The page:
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At Williamson Foodservice the concept of ‘family’ extends to our suppliers and having greeted many of these at our Walkabout trade show in Inverness earlier this year, it was time to get back to our roots and visit a local farm where much of our seasonal and fresh produce is sourced.

Enter father and son team Robert Reid Snr & Jnr who have supplied Williamson Foodservice with high quality, locally sourced produce for many years. Their Morayshire holding which has been farmed by their family since the 1940s is spread across two locations at Kinloss near Forres. It is situated just 25 miles from our main warehouse operation in Inverness.

The two Roberts took time to explain the delicate balance they need to find with challenges like the weather. When we met them hand harvesting Lollo Rosso from perfectly long straight ‘drills’ of these deep ruby red and very delicious salad leaves, the sun was beating down on us. The ups and downs of this years summer with hot temperatures in June followed by many torrential downpours in July has made this year particularly challenging.

On either side of the Lollo Rosso was Oakleaf and as its name suggests this is a much leafier salad that provides chefs with a different texture to work with complementing the Lollo’s vivid red. Iceberg lettuce and more traditional Flat Lettuce are also in abundance. The leaves being harvested were on their way to Inverness by lunchtime and in the kitchens of Williamson’s customers then onto the plates of diners across the Highlands within 24 hours.

These salad crops are planted from Springtime and staggered across the rest of the Summer to be harvested up until the early frosts of October and November. This phased approach to planting ensures the crop isn’t ready all at once and gives chefs a plentiful supply of local product for as long as possible. It also guarantees that all important provenance and local story the end consumer is increasingly interested in knowing about these days.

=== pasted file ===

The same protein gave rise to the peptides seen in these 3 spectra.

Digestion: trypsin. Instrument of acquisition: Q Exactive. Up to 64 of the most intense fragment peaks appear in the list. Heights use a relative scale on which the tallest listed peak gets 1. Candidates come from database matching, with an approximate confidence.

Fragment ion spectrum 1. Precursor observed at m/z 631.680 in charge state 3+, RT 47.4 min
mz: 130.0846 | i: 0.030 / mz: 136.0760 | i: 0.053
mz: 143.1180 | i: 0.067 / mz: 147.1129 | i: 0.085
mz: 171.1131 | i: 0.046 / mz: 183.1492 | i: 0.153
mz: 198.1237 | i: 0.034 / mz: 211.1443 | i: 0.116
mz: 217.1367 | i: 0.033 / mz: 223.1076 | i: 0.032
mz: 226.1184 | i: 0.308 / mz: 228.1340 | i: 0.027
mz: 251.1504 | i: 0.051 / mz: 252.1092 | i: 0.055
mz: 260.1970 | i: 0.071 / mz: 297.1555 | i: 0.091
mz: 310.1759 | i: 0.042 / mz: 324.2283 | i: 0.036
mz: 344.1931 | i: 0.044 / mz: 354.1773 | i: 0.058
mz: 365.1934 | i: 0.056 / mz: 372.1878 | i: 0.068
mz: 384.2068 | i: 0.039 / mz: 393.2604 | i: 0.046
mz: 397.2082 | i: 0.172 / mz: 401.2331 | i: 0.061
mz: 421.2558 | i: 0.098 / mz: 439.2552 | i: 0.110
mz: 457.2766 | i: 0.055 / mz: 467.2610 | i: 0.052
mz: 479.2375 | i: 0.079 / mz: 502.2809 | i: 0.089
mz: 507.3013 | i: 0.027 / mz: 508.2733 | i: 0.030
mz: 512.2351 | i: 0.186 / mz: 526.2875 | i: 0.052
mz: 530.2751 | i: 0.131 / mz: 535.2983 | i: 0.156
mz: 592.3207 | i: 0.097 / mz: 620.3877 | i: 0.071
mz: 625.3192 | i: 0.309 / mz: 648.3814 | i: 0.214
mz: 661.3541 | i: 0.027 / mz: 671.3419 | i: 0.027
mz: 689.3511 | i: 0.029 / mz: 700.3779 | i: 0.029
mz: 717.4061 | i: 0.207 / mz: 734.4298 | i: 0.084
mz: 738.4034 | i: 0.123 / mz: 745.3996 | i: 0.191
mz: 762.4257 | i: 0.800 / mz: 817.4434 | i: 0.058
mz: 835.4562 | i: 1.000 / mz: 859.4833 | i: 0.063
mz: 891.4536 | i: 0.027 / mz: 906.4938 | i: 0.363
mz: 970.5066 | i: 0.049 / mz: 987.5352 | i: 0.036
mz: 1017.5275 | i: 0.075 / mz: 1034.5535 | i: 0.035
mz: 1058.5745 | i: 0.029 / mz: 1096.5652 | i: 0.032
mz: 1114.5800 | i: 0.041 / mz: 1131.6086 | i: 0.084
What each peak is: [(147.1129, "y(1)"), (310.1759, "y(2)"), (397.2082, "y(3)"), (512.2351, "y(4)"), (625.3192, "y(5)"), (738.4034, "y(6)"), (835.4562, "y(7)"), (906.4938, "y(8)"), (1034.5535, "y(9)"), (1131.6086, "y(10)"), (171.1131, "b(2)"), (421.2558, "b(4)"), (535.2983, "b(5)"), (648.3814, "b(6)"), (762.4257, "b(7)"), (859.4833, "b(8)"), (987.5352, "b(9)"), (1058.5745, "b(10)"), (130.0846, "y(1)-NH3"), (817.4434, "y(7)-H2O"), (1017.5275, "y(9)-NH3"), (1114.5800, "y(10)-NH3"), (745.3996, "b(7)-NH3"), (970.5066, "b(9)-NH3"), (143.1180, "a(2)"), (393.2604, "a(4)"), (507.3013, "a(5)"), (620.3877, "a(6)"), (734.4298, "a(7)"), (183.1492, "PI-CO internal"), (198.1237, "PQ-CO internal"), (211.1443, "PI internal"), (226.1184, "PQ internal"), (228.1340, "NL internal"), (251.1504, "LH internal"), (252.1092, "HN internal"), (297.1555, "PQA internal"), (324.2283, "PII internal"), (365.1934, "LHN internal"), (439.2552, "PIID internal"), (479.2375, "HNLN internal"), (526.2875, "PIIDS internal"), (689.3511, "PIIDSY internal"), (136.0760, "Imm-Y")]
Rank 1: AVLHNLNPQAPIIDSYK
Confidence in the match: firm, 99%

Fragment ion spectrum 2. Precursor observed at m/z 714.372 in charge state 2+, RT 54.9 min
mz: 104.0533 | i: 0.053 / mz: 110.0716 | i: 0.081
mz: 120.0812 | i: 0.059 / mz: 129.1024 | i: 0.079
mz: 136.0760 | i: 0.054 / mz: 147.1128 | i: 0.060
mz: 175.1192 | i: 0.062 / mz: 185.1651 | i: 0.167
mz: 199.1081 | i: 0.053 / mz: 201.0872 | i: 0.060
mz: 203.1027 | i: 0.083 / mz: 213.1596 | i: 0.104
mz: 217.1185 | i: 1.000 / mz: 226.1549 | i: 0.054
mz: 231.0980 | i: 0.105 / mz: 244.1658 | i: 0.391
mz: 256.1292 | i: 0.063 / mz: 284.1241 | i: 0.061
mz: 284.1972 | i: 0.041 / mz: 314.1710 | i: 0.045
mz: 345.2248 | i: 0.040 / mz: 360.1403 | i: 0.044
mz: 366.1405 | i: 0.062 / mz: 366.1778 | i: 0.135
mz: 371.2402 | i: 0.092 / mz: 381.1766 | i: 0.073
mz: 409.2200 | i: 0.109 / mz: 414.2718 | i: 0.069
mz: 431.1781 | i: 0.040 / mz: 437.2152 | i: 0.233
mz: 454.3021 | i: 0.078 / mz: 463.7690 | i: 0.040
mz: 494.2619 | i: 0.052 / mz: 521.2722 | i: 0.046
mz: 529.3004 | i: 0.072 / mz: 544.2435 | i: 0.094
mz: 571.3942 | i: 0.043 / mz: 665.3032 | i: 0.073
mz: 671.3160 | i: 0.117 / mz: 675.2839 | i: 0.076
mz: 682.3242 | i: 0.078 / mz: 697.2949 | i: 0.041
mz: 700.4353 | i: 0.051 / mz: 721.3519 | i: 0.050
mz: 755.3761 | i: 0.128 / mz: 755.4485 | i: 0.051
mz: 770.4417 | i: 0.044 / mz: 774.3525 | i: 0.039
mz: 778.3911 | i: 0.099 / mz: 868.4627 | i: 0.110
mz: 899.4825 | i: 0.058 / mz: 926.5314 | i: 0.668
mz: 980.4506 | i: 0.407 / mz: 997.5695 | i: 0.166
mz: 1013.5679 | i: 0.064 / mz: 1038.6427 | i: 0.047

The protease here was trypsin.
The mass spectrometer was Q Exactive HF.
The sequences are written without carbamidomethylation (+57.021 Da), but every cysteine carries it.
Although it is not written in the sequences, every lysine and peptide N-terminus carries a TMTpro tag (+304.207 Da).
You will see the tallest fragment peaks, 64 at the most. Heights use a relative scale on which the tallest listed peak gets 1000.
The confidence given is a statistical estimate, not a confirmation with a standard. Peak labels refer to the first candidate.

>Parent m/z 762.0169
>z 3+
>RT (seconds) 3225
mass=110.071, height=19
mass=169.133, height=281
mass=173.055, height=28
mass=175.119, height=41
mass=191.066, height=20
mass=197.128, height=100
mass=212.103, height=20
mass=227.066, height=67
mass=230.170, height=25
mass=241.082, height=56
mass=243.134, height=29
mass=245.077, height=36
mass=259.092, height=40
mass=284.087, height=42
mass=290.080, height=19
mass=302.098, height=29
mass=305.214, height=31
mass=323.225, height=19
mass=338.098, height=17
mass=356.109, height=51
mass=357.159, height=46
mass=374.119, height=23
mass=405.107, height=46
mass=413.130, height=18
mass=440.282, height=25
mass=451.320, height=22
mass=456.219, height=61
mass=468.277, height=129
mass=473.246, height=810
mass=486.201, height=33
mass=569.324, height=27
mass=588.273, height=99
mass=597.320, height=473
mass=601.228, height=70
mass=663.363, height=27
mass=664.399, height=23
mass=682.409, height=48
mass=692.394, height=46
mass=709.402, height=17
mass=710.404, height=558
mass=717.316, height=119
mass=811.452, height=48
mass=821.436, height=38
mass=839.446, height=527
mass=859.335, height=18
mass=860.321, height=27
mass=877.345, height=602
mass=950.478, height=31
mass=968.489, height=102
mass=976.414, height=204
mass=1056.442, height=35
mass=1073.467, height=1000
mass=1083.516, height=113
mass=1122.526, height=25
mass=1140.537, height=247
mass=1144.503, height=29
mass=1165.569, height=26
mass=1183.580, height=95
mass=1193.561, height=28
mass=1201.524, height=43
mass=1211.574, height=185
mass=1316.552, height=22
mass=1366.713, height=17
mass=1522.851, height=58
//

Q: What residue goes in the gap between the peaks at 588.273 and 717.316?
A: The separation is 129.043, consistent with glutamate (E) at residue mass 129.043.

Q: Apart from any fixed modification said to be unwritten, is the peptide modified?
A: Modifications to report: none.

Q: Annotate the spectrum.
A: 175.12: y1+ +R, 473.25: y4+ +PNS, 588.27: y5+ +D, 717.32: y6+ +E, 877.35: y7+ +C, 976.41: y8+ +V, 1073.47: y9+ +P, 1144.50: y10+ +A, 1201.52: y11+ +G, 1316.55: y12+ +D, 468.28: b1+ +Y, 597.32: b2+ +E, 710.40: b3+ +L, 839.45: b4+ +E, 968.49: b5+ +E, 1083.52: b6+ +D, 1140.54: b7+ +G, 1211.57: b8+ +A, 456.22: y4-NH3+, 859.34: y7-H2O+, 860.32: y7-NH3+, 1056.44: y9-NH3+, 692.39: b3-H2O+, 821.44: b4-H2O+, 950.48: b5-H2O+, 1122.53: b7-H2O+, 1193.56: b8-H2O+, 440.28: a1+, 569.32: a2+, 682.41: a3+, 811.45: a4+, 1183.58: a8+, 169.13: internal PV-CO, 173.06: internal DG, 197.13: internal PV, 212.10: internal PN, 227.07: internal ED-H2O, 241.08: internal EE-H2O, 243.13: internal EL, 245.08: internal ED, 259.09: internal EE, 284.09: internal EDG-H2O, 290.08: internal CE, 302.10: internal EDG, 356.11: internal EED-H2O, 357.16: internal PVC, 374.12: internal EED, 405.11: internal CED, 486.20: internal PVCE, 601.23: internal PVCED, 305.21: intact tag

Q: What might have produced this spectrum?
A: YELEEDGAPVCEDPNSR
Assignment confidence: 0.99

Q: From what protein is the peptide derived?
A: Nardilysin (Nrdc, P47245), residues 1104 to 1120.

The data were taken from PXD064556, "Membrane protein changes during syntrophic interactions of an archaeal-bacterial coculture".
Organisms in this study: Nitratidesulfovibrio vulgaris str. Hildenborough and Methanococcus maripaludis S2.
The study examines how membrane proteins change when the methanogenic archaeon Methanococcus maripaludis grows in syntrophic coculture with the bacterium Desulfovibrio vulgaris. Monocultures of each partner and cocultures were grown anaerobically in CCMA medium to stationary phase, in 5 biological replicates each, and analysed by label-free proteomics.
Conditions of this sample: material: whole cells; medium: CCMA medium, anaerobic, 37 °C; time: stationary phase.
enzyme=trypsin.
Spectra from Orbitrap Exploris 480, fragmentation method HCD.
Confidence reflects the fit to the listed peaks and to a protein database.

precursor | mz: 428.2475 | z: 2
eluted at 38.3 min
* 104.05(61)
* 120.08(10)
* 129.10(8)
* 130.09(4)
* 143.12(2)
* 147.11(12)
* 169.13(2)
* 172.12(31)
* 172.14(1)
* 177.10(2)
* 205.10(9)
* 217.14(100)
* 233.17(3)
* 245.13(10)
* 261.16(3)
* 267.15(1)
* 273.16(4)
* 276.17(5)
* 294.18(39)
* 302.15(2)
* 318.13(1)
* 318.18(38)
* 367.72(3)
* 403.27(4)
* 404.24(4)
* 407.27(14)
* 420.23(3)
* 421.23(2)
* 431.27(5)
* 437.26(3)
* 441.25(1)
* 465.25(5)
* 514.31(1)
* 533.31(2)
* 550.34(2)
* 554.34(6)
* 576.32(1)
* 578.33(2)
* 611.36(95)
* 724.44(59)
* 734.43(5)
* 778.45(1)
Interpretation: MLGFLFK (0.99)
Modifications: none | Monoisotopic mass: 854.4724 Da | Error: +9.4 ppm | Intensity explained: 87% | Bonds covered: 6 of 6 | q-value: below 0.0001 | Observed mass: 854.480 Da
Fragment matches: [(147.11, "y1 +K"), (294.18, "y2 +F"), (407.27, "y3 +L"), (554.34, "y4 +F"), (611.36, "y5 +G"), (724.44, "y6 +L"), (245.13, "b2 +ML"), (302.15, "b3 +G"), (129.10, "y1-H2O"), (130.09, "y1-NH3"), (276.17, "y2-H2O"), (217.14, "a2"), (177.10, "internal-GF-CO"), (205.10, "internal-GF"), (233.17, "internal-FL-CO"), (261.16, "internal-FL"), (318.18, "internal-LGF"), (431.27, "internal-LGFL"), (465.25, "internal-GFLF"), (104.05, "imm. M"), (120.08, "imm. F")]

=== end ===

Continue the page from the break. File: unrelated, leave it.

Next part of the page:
Chatting to the Reid’s, we raised the subject of how much land they farm and the figure of around 65 acres was mentioned. Fair enough you might think, but if you consider a football pitch is about 1.5 acres and the Reid’s employ no-one but themselves, you really do have to take your hat off to this hard working local supplier who is so highly committed to quality.

Not only this, but it’s not difficult to work out how much of this wonderful produce is destined for our warehouse in Inverness because the simple answer is… it’s all for Williamson’s! Although some of this land is held over for barley which helps with crop rotation and is used in whisky making, the other produce we buy is vegetables. This includes broccoli, cauliflower, cabbage, potatoes and Romanesco (Romanesque).

A quick five minute drive took us to where these crops are located in another part of Kinloss that is straddled by the main Inverness to Aberdeen rail line. Like the salads, perfect rows of maturing ‘greens’ are in abundance in these lovely rich soils and all are staggered to ensure these last all the way to the end of the year and provide a local and tasty supply of Brussels Sprouts in time for Christmas. 

A quick hop back to the farmyard and around a corner we stumble on a refrigerated box container salvaged from the back of a scrapped Williamson’s delivery lorry from a bygone era – and our old logo is still just about legible! In a wonderful act of recycling and something that had slipped our minds, the container is now the home for this morning’s salad leaves that are kept luxuriously cool before being uplifted for their short journey through to Inverness.

Whilst it’s tempting to stay in the cool of the trailer while it bakes outside, our couple of hours with the Reid’s came to a close with an impromptu photo call that nicely contrasts young and old together in perfect harmony – the Reid’s  have a number of older Massey Ferguson tractors in a sublime state of preservation and something the Reids’ children have enjoyed being part of over the years.

The Reid’s ‘wee’ collection of about a dozen Massey Ferguson’s sees machines from the 1980s sitting alongside their more modern counterparts. Incredible as it may sound one or two are still seeing active service. In a world of mass production, it is humbling to see farming techniques, approaches and machinery still alive and kicking as well as profitable and viable. Long may that continue!